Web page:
• Door to antibiotic time in community-acquired pneumonia refers to the time to start antibiotics. Practice guidelines suggest that all patients hospitalized with community–acquired pneumonia should receive antibiotics within 4 hours of admission.
  • Door to antibiotic time in meningitis of more than 6 hour is linked to high mortality (8.64 times).
  • Door to needle time in acute heart attack is the time before which the clot dissolving drug should be given. In ST elevation heart attack, it is recommended that the door–to–needle time should be less than 30 minutes.
  • Door to balloon time is for angioplasty. Primary percutaneous coronary intervention (PCI) is now preferred for most patients if it can be performed by an experienced operator with less than a 90 minute delay from presentation to the emergency department.

For comments and archives

Medical mistakes in Indian movies

Dear all, eMedinewS is starting a special series on ‘Medical mistakes in Indian movies’. We invite all our readers to share with us the following information:

  1. Scene/s where the image of the medical profession has been maligned in an unrealistic manner, or
  2. Scene/s where medical care and approach has been depicted incorrectly, or
  3. Scenes where the medical profession has been portrayed correctly.

Send us the clippings or description of the scenes. This would be a start to a special campaign to rebuild the image of the medical profession.

Certificate courses in 2D and 3D Echocardiography/Fellowship Diploma in non invasive cardiology Contact Dr KK Aggarwal, Moolchand Medcity, email: emedinews@gmail.com

    Valvular Heart Disease Update

Errors in diagnosing MR severity

  • Severe chronic MR does not exist without left atrial or left ventricular enlargement
  • If LVEDD (Left ventricular end–diastolic diameter) is < 60 (35 mm/m2), then revise the diagnosis of severe chronic MR
  • Left atrial enlargement defines the severity and duration of chronic MR

(Experts: Dr Bhabha Nanda Das and Dr Ganesh K Mani, Dr. Yugal Mishra, Dr Deepak Khurana, Dr K S Dagar, Dr Rajesh Kaushish, Dr K S Rathor, Dr Sandeep Singh and Dr KK Aggarwal)

For comments and archives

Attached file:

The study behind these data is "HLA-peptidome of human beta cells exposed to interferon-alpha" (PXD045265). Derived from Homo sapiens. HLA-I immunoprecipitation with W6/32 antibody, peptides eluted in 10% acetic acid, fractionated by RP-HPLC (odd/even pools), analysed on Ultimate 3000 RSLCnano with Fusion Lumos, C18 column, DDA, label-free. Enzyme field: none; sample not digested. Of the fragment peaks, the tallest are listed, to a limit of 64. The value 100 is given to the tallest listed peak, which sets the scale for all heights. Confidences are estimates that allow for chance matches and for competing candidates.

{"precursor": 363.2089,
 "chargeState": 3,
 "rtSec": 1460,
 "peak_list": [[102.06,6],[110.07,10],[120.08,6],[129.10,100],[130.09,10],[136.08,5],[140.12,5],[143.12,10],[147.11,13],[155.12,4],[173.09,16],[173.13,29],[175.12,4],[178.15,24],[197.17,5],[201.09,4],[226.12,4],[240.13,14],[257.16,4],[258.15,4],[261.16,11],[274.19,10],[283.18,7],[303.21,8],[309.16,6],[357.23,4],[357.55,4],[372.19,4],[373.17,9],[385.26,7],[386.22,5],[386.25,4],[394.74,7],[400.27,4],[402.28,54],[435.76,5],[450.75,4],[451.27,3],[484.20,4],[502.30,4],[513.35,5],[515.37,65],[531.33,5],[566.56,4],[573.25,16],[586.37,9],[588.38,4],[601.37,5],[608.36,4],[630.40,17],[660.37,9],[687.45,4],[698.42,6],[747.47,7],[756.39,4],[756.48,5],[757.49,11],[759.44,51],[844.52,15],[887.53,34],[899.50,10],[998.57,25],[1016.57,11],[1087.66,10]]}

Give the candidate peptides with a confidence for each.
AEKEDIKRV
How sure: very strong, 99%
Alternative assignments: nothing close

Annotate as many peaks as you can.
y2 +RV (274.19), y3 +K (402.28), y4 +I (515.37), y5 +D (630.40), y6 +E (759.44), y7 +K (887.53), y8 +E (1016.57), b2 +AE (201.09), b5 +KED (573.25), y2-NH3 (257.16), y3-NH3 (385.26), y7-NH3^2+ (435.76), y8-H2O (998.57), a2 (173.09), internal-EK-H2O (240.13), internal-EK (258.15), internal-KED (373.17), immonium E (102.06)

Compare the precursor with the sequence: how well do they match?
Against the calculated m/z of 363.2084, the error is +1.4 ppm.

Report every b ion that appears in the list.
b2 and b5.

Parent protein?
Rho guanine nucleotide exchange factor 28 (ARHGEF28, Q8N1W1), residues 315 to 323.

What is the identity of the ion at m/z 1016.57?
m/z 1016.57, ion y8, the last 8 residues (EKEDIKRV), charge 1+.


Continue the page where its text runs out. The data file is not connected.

International News

(Contributed by Dr Monica and Brahm Vasudev)

USPSTF says no to routine tests for ovarian Ca

Women with an average risk of ovarian cancer should not undergo routine screening for the disease, according to a recommendation from the U.S. Preventive Services Task Force (USPSTF). (Source: Medpage Today)

For comments and archives

Acupuncture does help for chronic pain

Acupuncture provides more relief from various types of chronic pain than does usual care and should be considered a valid therapeutic option, the authors of a meta–analysis concluded. (Source: Medpage Today)

For comments and archives

Team effort cuts in–hospital blood infections

A combination of best practices, improved safety culture, and a bigger focus on teamwork cut central–line–associated bloodstream infections (CLABSIs) in hospitals by 40%, the Agency for Healthcare Research and Quality (AHRQ) reported. (Source: Medpage Today)

For comments and archives

    Twitter of the Day

@DrKKAggarwal: Walnuts Good for Semen The daily addition of 75 g of whole–shelled walnuts to a typical Western–style diet…http://fb.me/sQLFxHwL

@DeepakChopra: Love is the only reality, and it is not a mere sentiment. It is the ultimate truth that lies at the heart of creation

    Spiritual Update

(Dr KK Aggarwal, Group Editor in Chief, IJCP Group of Publications and eMedinews)

What Are The Dietary Restriction In Jainism?

The core principle of Jainism is Nonviolence. Food is the main source of energy to survive. Bhagwan Mahavir talked about two types of diet – Hitkari (Beneficial) and Mitkari (Moderate). Jains are lacto vegetarian and even many are vegans. Many avoid root vegetables in their diet. Among the seven prohibited addictions, alcohol is one.

For comments and archives

    4th Asia Pacific Vascular Intervention Course (APVIC)

4th Asia Pacific Vascular Intervention Course–Excerpts from a Panel discussion Read More

The 4th Asia Pacific Vascular Interventional Course begins Read More

Excerpts of a talk and interview with Dr. Jacques Busquet by Padma Shri & Dr. B.C. Roy National Awardee, Dr. KK Aggarwal, President Heart Care Foundation of India and Editor–in–Chief Cardiology eMedinewS Read More